Canon has saved six million printer cartridges from landfill thanks to the project ‘Cartridges 4 Planet Ark’ which ensures ink, laser cartridges and toner bottles are responsibly recycled.
With 30,000 recycling points nationwide, including at key electrical retailers Harvey Norman, Dick Smith, JB Hi-Fi and The Good Guys, 1,718 tonnes of waste has been collected, the equivalent of 16 space shuttles. If theses products are sent to landfill they can take between 450 to 1000 years to break down.
“This achievement demonstrates to retailers and customers the significant impact of their recycling efforts to-date including the development of several new products using recycled materials,” said Janet Leslie, sustainability manager, Canon Oceania.
“Canon is committed to working closely with our partners to make a positive environmental impact by recovering resources and reducing the volume of waste entering landfill. This is also an increasingly important factor for consumers in their purchasing decision.”
The recycled waste has been repurposed into new products such as an asphalt called TonerPave, pens, rulers, and into eWood applications such as park benches, fencing and signs.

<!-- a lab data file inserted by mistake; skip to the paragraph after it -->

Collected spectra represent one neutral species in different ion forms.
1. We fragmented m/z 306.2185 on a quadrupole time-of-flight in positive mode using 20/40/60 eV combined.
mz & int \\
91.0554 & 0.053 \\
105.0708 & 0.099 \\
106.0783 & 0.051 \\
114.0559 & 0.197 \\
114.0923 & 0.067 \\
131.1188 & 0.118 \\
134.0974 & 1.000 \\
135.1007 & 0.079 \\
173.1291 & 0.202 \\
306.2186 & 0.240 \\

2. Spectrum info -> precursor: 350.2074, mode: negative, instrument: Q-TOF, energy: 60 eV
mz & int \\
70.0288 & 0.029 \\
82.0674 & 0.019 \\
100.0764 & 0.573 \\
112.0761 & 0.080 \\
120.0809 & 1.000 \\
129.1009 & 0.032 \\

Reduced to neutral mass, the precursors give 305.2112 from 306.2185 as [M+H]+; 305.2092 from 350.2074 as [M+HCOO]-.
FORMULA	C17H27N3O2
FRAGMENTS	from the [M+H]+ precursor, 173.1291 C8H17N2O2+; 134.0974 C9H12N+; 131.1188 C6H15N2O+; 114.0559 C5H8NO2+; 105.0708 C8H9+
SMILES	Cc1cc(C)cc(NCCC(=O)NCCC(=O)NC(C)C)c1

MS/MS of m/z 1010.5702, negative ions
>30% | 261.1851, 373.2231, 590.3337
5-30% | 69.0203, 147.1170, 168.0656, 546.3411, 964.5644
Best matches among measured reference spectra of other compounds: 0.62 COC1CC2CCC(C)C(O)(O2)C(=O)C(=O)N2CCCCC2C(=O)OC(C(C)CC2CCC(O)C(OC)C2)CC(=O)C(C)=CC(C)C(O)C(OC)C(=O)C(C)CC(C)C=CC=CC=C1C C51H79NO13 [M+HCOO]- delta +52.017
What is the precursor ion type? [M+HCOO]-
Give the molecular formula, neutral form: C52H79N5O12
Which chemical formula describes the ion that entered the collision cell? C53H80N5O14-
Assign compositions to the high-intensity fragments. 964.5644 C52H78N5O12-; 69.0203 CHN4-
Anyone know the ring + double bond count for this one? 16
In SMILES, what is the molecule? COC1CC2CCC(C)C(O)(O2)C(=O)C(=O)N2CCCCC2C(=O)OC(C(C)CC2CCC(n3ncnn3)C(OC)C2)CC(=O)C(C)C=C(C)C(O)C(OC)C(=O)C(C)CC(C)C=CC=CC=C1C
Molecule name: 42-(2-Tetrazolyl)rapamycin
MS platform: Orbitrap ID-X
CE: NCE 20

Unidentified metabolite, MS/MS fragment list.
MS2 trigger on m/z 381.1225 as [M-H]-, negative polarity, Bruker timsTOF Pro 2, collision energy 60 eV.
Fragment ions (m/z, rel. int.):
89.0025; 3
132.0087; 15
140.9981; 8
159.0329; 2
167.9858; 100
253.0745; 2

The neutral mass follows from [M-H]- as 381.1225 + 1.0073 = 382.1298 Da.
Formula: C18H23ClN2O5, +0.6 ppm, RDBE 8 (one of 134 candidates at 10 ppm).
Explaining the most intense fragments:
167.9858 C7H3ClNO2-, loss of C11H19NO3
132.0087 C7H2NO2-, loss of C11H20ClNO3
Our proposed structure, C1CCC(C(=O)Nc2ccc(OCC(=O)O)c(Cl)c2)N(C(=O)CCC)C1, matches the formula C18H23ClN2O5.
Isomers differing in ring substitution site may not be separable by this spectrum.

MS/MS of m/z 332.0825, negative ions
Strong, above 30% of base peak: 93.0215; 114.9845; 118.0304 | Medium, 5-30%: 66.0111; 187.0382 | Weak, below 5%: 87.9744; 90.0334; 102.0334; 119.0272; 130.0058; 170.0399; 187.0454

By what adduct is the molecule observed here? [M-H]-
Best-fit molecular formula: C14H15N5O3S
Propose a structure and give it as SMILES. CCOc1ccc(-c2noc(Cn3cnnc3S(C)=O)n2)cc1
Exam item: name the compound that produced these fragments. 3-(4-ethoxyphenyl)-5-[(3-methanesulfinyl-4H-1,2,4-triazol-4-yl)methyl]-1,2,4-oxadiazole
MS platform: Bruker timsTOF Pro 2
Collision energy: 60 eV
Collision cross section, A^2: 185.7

“Right from the start, our aim was to ‘close the loop’, reducing our impact on the environment by ensuring that the materials from the Cartridges for Planet Ark program are repurposed into new products.
“We have recently installed a planter wall made from eWood in our new headquarters at Macquarie Park and we are inspired by the possibilities of TonerPave. We encourage individuals and retailers to continue their enthusiasm in supporting the Cartridges for Planet Ark Program,” Leslie said.
The recycled products could also prove to be a shot in the arm for Australia’s economy if they are developed into innovative new products. Steve Morriss, founder and executive director of Close the Loop Limited, a partner of the project explains:
“Products using recycled materials such as TonerPave highlight how the green economy has the potential to lead the way in the embattled Australian manufacturing industry.”